About Uncle Leyzer
And That Iceberg
By Dovid Katz
Eighty year old Ziska Shapiro is giving a peasant a haircut in the makeshift barbershop he has set up here in this town northeast of Vilnius. "I lost my barbershop when they privatized everything here. A few of the people I had trained bought it up. I couldn't. and I wouldn't anyway. I don't believe in capitalism, you see! But I do believe in work, so without losing a day, I set up here at home." Home is a damp dingy quarter, carved out of an old wooden structure that once housed the Jewish secondary school in the village, which is now called Pabrade in Lithuanian.
Today, Ziska Shapiro, a slight, bald man with a neatly
trimmed moustache and eyes that say, "I will tell it to you straight,
friend," is the only Jew in town. He loves to shock foreigners with his
unpopular political views. "Just imagine, 50 states have their own
but they all recognize Washington! But since the Soviet Union
any shmendrik can set himself up without recognizing Moscow! Well, mark
my words, if they don't have good relations with Moscow, there will be
big trouble in these parts."
After giving up his barbershop without a fight, Mr. Shapiro drew a line in the sand when they came around to privatize apartments, selling them to their tenants for a pittance. "A man came around and invited me to buy this dump, can you imagine? 'This was a Jewish town,' I told him. 'All the Jews were murdered, there is one Jew left in his hovel with no running water in a building that was once the Jewish school here, and you want me to buy it from you? Get out!' I told him. God, did he run away trembling!"
The peasant sitting in the barber's chair has no hands or feet. Another, waiting patiently on a broken bench for his turn, has one hand. Are these horrific war injuries? "What war injuries?" Mr. Shapiro asks satirically. "They got drunk, conked out in the snow and froze off their extremities!" Mr. Shapiro takes no money from handicapped people. He charges healthy people 50 cents for a haircut. The one barbershop in town, the one he ran away from, from the late 1940s until 1992, now charges about $2. Hobbling away, the first peasant, sporting his smart new coiffure, provocatively asks about the two former apprentices, both women, doing all the men's haircutting in the barbershop these days, "Perverted!" Mr. Shapiro barks back with a wry smile. "You tell your friends to come back here for an honest haircut from an old master!"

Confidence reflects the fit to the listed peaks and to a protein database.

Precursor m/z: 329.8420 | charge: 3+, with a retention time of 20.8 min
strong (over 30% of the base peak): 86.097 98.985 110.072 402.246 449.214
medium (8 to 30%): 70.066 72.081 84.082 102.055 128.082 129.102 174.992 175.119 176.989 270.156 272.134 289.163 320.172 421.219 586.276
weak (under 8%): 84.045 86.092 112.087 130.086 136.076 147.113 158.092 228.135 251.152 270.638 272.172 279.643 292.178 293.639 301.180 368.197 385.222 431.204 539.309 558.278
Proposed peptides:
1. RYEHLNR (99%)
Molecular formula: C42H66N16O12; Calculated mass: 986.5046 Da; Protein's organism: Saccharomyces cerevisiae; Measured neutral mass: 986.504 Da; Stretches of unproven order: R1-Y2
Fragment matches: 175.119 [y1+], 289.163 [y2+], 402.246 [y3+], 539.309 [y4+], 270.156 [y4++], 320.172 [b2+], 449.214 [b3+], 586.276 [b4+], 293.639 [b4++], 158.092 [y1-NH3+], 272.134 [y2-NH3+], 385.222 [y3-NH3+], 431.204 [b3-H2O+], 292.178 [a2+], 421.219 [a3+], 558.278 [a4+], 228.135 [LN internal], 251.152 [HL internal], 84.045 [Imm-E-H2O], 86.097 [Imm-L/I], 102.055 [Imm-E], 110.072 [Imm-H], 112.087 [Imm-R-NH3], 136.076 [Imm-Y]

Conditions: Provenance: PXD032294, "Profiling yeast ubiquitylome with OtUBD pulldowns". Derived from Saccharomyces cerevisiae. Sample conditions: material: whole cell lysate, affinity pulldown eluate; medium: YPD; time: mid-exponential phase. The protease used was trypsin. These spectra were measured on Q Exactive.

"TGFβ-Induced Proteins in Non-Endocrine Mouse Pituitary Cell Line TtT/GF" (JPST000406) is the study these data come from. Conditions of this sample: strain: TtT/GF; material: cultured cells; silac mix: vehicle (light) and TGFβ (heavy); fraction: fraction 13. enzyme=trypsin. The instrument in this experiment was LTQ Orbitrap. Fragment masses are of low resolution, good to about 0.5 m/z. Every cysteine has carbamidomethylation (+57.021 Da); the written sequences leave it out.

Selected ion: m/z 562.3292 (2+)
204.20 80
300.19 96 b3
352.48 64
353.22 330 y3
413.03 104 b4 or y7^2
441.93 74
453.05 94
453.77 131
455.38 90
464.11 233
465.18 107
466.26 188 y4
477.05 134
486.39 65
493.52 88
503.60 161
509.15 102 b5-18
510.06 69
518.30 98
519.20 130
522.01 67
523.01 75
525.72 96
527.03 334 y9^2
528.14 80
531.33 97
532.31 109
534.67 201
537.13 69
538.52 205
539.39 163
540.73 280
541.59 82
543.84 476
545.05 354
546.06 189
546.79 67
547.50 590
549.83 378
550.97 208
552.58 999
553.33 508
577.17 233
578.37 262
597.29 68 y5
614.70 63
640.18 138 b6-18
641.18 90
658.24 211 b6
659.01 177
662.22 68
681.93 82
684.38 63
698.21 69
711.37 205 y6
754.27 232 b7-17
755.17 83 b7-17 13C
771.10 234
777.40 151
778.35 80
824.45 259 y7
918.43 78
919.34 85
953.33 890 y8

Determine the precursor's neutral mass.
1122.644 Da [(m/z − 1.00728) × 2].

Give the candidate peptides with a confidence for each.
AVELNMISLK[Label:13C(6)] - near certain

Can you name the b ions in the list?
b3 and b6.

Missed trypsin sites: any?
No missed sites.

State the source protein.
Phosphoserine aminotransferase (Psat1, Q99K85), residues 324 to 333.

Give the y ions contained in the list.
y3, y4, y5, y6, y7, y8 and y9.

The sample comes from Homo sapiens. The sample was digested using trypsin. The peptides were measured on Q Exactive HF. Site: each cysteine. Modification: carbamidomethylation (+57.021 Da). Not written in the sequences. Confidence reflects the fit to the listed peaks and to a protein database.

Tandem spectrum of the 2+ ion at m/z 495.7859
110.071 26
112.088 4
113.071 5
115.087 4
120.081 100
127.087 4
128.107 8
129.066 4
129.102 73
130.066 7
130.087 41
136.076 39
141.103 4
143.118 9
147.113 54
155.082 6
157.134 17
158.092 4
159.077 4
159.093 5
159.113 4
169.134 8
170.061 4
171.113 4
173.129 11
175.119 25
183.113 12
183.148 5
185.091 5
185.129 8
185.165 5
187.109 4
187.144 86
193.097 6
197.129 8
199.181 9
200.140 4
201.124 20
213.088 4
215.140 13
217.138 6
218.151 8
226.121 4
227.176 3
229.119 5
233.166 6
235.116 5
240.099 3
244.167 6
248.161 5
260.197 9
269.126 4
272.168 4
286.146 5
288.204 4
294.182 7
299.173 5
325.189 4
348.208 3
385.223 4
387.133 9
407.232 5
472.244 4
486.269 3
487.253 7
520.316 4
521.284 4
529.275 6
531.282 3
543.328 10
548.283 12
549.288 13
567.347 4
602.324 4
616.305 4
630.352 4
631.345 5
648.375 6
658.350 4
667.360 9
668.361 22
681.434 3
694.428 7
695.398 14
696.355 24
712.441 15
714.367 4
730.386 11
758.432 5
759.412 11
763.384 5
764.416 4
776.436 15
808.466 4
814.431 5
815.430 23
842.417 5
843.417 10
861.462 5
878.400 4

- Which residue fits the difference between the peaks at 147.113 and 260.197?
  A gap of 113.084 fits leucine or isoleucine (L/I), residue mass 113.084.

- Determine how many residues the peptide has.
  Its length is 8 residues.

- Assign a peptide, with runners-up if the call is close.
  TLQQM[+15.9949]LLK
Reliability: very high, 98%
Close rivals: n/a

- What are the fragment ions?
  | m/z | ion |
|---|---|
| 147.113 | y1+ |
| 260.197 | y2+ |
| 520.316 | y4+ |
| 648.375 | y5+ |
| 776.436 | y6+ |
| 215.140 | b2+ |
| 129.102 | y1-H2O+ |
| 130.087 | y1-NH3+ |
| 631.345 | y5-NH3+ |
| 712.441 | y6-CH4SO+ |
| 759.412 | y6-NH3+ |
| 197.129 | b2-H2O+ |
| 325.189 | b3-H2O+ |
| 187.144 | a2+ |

Ziska Shapiro became an apprentice barber himself back in 1932 in his native Ignalina, further northeast. That town is now best known for its Soviet built nuclear power plant. The entire area, including today's Lithuanian capital, Vilnius, had been part of Poland between the wars, The Soviets took it over in 1939; it was "their" sector under the Molotov-Ribbentrop pact. They hastened to give it away to the Lithuanians as a "gift" before duly proceeding to swallow up all of Lithuania as a new Soviet republic in 1940. When the Nazis invaded in June 1941, Mr. Shapiro recalls, many of the older Jews wouldn't dream of trying to escape. "They remembered the Germans as the most civilized of the armies during World War 1. These are not soldiers who would go around shooting innocent civilians!" But Mr. Shapiro decided to believe an old wandering beggar, Chaim-Meir of Svir, who had for years been telling people that Hitler was boasting he would murder all the Jews. After three days of studying the faces of the German occupiers in June 1941, Ziska fled for his life eastward into Russia and joined the Red Army.
Wounded three times, he is a decorated war hero. When he returned home after the war, in 1945, he found out that all the Jews of Ignalina, including his mother, had been herded to the edge of a pit in a nearby town in October 1941, and shot for being Jews. "I tried to return home to Ignalina, but I only lasted a week. Too many nightmares. So I came here, to Podbrodz." Although he is grateful for having survived by serving in the Red Army and for many years of a "decent life" under the Soviets, he acknowledges that the Soviet system "just did not work."
Like many whose lives have not turned out quite as they would have hoped, Mr. Shapiro sees one primeval tragedy as having made way for the circumstances that allowed all the others to follow. That tragedy, he tells us, taking off his apron after finishing the second fellow's haircut, is called "tee-TAH-nik." He is shocked to learn that we have heard the name, and the story, before: "No? What, they still remember in America that a ship hit an iceberg and sank in 1912?" He is even more flabbergasted to hear that there is a "blak-BOS-ter fillem" in the West about the ship. Now Mr. Shapiro's life has not been a catalogue of happiness, but why blame the Titanic? He proceeds, in his rich Lithuanian Yiddish, to recollect the milestones.